Bug 26839

Summary: JustIce - array store type checks stricter than native verifier
Product: BCEL - Now in Jira Reporter: Peter Taylor <apache>
Component: MainAssignee: issues <issues>
Status: ASSIGNED ---    
Severity: normal    
Priority: P3    
Version: unspecified   
Target Milestone: ---   
Hardware: All   
OS: All   

Description Peter Taylor 2004-02-10 19:56:15 UTC
Consider the class

public class Demo
    public static void main(String[] args)
        Object[] objs = new Integer[1];
        objs[0] = o();

    private static Object o()
        return null;

It compiles fine, and
java -verify Demo
executes without errors. However,
java org.apache.bcel.verifier.Verifier Demo

Pass 3b, method number 1 ['public static void main(String[] arg0)']:
Constraint violated in method 'public static void main(String[] arg0)':
Instruction AASTORE constraint violated: The type of 'value' ('java.lang.Object') is not assignment 
compatible to the components of the array 'arrayref' refers to. ('java.lang.Integer')

The problem is that while the vmspec2 says "The type of every value stored into an array of type 
reference by an aastore instruction must be assignment compatible (ยง2.6.7) with the component 
type of the array", the class file doesn't contain information on the compile-time component type 
of the array. I suspect the native verifier does nothing about this requirement, leaving the VM to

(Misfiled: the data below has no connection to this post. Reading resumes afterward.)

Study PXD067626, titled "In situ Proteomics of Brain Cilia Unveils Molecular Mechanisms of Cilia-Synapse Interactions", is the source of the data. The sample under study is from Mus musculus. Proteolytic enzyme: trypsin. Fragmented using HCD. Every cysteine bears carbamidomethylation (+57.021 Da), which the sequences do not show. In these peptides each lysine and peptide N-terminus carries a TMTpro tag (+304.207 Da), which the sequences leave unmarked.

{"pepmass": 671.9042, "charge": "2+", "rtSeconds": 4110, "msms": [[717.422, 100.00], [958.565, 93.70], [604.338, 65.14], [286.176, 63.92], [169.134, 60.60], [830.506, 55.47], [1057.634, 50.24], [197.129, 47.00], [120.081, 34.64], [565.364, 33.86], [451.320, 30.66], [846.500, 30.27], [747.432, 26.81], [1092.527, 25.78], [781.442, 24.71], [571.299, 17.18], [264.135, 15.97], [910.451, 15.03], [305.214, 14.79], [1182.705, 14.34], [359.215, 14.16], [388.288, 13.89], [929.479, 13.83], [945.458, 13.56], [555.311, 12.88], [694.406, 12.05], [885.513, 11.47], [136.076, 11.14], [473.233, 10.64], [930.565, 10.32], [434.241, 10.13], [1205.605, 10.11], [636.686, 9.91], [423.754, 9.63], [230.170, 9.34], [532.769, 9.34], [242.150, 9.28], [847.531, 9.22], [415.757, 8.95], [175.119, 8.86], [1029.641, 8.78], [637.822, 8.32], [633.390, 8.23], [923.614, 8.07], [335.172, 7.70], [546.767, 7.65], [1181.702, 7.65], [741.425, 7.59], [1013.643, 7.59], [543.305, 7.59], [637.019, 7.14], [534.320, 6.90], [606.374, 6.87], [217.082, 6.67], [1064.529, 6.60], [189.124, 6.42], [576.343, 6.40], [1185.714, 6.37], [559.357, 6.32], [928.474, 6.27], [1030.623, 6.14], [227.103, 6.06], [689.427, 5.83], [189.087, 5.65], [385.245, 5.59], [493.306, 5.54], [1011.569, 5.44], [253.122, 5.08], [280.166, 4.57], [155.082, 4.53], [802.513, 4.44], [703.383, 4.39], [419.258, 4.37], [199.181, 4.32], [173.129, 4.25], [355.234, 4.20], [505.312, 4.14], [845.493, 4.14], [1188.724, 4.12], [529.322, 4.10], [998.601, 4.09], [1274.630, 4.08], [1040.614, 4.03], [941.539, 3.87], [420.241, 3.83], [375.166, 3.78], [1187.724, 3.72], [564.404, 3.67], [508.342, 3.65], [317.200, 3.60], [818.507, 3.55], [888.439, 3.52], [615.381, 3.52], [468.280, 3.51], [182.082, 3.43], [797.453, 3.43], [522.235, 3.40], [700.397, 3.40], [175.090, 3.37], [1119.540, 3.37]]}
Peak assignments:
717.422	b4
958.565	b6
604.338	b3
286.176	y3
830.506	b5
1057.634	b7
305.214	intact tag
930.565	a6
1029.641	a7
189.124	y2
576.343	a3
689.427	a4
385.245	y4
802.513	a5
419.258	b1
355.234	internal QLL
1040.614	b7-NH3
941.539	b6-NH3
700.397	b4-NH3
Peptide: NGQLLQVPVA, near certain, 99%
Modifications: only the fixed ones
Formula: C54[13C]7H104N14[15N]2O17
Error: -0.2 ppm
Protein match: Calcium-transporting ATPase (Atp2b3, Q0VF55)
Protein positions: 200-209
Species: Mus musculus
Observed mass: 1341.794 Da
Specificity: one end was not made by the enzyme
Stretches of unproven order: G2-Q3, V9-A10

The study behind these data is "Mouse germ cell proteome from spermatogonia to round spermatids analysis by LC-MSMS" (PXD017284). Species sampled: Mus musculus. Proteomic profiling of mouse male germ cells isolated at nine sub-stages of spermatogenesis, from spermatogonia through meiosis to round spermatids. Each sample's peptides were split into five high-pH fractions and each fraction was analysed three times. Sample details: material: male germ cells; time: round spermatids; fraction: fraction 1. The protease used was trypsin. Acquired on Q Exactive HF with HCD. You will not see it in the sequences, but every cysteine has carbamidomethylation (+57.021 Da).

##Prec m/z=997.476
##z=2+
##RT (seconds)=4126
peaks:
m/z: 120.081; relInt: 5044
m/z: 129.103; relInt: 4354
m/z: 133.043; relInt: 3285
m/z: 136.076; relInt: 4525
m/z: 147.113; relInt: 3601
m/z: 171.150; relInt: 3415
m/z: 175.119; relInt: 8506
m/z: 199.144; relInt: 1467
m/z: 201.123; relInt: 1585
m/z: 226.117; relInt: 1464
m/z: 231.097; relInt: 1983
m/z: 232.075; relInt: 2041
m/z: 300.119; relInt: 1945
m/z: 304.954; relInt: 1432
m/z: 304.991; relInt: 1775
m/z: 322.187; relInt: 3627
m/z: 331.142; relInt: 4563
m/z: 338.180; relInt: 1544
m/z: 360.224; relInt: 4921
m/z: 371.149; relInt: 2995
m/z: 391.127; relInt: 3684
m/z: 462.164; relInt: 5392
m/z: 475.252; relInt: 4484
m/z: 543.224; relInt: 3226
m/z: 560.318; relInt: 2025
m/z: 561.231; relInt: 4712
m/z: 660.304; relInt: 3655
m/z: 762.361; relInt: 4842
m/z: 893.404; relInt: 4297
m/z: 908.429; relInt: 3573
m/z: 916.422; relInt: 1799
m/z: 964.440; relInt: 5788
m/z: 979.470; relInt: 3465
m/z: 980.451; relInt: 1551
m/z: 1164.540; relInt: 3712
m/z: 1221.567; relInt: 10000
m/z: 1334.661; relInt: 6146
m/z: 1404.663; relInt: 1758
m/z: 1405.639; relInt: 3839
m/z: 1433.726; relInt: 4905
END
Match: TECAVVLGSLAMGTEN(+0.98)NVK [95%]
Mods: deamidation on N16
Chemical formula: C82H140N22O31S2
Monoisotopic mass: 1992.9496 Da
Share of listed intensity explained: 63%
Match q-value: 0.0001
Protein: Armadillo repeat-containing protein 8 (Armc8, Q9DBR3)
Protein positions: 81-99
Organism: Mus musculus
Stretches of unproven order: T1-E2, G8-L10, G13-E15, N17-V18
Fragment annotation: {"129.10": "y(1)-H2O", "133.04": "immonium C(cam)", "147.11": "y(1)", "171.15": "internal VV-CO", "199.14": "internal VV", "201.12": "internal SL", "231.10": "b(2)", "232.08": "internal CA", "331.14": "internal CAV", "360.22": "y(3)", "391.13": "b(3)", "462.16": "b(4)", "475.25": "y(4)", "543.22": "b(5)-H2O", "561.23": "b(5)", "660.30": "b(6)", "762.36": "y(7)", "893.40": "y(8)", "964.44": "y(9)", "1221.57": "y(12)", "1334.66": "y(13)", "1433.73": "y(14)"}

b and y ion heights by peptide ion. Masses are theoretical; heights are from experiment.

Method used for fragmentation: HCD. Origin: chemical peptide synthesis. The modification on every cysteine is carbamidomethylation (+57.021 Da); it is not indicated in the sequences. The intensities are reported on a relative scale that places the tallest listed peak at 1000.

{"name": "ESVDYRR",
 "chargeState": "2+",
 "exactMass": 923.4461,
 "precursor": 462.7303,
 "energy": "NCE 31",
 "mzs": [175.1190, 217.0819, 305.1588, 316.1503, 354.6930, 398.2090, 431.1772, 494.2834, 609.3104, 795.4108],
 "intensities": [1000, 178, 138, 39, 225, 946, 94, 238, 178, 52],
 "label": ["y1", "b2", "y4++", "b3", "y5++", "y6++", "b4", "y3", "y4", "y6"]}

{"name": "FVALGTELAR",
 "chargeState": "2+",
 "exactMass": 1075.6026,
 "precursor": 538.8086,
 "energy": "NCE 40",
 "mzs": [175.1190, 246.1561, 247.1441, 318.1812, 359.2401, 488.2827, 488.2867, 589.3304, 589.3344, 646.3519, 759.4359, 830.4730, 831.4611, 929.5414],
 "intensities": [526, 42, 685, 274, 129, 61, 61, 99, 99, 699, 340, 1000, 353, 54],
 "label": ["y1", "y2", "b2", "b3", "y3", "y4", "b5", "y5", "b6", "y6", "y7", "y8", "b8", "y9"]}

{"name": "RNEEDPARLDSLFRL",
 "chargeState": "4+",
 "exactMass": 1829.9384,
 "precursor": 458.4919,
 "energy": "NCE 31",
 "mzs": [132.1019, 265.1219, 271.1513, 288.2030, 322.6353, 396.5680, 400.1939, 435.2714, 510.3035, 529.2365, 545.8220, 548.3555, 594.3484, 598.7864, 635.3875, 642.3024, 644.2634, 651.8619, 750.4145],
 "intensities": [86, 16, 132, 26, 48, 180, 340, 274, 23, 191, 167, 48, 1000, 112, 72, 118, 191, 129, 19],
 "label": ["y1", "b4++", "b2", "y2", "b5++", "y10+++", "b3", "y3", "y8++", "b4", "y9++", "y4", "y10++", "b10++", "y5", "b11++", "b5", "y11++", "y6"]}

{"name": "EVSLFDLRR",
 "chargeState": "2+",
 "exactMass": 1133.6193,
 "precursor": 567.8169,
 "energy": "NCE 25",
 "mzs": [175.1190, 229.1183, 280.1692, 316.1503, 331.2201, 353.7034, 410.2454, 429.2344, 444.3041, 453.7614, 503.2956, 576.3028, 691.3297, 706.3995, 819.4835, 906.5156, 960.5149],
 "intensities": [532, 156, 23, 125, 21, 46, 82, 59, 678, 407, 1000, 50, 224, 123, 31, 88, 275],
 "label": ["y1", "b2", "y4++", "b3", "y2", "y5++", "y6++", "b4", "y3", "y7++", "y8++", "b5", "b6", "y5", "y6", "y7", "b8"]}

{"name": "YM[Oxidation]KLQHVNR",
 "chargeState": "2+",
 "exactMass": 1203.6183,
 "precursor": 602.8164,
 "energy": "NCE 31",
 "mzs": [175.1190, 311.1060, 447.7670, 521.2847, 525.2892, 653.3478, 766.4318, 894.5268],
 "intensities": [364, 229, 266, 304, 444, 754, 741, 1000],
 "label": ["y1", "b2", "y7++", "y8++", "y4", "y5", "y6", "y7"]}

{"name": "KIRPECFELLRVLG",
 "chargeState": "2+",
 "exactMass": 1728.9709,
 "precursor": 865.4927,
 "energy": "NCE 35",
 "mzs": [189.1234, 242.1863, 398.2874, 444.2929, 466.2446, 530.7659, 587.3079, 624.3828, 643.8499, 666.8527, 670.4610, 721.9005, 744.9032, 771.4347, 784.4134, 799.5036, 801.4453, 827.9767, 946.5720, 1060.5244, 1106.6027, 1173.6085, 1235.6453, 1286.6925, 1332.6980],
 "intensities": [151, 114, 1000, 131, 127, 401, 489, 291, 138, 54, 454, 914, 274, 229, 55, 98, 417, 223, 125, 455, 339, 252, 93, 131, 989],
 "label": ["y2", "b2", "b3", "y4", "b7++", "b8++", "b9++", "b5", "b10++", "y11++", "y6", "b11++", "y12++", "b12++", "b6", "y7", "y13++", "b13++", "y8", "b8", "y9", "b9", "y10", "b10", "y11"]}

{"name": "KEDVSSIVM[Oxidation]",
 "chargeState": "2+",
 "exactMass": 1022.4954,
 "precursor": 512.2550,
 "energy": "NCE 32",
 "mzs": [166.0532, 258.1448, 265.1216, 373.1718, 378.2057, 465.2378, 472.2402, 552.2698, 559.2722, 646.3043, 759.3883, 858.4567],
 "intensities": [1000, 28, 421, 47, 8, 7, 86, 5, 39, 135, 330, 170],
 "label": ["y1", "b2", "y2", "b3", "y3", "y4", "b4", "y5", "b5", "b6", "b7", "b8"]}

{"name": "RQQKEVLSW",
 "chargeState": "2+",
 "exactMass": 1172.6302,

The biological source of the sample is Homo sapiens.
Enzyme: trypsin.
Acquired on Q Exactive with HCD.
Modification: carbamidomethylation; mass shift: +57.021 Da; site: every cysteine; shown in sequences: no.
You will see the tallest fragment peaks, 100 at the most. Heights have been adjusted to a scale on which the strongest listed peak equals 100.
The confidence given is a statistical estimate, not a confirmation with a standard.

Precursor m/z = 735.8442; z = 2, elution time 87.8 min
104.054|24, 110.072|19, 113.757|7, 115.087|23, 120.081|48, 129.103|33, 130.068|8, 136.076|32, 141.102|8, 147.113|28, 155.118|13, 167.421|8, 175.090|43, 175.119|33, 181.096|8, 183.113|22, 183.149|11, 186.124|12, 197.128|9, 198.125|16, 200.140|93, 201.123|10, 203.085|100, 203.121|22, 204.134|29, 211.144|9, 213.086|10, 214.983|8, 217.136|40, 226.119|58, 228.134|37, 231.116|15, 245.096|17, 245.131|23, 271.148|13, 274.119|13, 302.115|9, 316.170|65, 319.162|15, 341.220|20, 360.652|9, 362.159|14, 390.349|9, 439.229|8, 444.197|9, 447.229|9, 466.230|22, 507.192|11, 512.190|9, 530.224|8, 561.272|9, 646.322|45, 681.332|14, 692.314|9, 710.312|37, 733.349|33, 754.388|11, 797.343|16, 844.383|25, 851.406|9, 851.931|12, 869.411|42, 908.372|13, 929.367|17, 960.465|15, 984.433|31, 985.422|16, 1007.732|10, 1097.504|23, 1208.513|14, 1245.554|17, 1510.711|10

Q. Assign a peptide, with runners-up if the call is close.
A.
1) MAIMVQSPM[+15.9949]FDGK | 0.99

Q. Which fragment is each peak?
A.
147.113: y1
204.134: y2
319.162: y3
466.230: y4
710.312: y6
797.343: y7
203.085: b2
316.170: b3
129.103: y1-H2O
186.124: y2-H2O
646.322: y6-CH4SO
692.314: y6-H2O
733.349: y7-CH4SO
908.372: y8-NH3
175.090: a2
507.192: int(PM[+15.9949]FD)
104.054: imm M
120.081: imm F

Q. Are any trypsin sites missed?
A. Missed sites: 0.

throw an ArrayStoreException if problems arise.

Enver Haase asked me to mention in this report that while the error message says "assignment 
compatible to" and the vmspec2 says "assignment compatible with", it's not a case of doing the 
check the wrong way round.
Comment 1 Stephen Cheng 2004-02-10 21:29:51 UTC
Here is my understanding of the problem:
1. Verification type of objs is Object[]
2. Run-time type of objs (in this particular case) is Integer[]
3. Verification type of the result of o() is Object

Verification should pass, since it is purely concerned about verification 
type. However a run-time error should be thrown if o() return a non-null 
value. In this case since o() return null it shouldn't.

Comment 2 Peter Taylor 2004-02-11 16:38:33 UTC
Not quite. A run-time error should be thrown if o() return a non-null value which is not an Integer.